When travelling to go to Sri Anandpur Sahib it was nice to see plants and trees had been planted on the sides of the road. We first of all visited 'Viraasat-E-Khalsa' (Khalsa Heritage Museum), which is a new museum/exhibition that has been made to show case Sikh history to the public. In photos and the news the building looks like an eyesore because you can see it from an aerial view. However, in person you cannot realise that much and it doesn't look too bad. Although it is nicely made, it definitely does not reflect Sikh culture and could easily be mistaken for a building in any Western country.
To visit Viraasat-E-Khalsa is free of charge, however you need to get a ticket from the ticket office. There were three lines to queue. One was for men, the other for women and the third was for NRIs and Old Aged Pensioners. There was one man who had a red Dastaar and a black tied up beard who asked me where the line for the OAPs was. I told him it was the third line and that it is only for 60 years or over people. The guy replied back, "I am over eighty-five years old." A Singh standing next to me and I were shocked that someone of the age of 85 had gone to so much trouble to dye his beard black and 'tried' to look so young. The English saying "Growing Old Gracefully" didn't apply in this case. Chalo.
Sadly as my flip flops had been stolen earlier on in the day, so I was walking around barefooted. It was quite embarrassing going into the Viraasat-E-Khalsa as everyone else had their shoes on and there was me barefooted! Waheguru. When you enter the Viraasat-E-Khalsa the first light, image and sound exhibition is based on village or town scenes of Panjab. Then you are given earphones. You can choose which language you would like. As you walk around the remaining exhibitions on the history of the Sikh religion you are given an audio guided tour. It was pretty impressive and I think the artwork was very creative. The audio tours are available in English, Hindi and Panjabi.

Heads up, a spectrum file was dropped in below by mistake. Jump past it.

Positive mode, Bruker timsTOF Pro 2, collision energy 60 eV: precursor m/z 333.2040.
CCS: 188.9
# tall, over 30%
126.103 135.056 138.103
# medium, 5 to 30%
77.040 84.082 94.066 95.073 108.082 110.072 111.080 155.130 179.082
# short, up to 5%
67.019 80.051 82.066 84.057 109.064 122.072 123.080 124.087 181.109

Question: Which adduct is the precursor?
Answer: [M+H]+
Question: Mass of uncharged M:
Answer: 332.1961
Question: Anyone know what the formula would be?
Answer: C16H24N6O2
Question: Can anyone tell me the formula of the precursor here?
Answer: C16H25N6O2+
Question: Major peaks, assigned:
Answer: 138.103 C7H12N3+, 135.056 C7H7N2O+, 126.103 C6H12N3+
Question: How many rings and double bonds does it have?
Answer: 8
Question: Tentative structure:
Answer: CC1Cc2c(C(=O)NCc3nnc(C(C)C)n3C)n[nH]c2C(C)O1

The only criticisms I would have (which are very serious and worrying!) are the following:
- The pictures depicting Guru Nanak Dev jee showed Guru Sahib wearing a Selhi Topi (hat), a Tilak (red frontal mark) on his forehead) and earrings in his ears. It looked like the images had been heavily influenced by Hinduism/Sanaatanism.
- When explaining the 5 Ks, they had an animation of a Sikh man who was wearing earrings whilst combing his hair.
- The pictures depicting the 15 Bhagats showed the majority of them with cut hair and wearing hats. Something I am sure the RSS and other anti-Sikh forces would love.
- In the English audio tour they refer to Sri Guru Granth Sahib jee as 'The Holy Book'.
Afterwards we had darshan of Takht Sri Kesgarh Sahib and made our journey back home. During the journey back there was a heavy storm. Looking through the car screen I saw so many people nearly getting run over. I suppose the one plus point of travelling by car in India is that you always have "Waheguru" on your lips! Waheguru.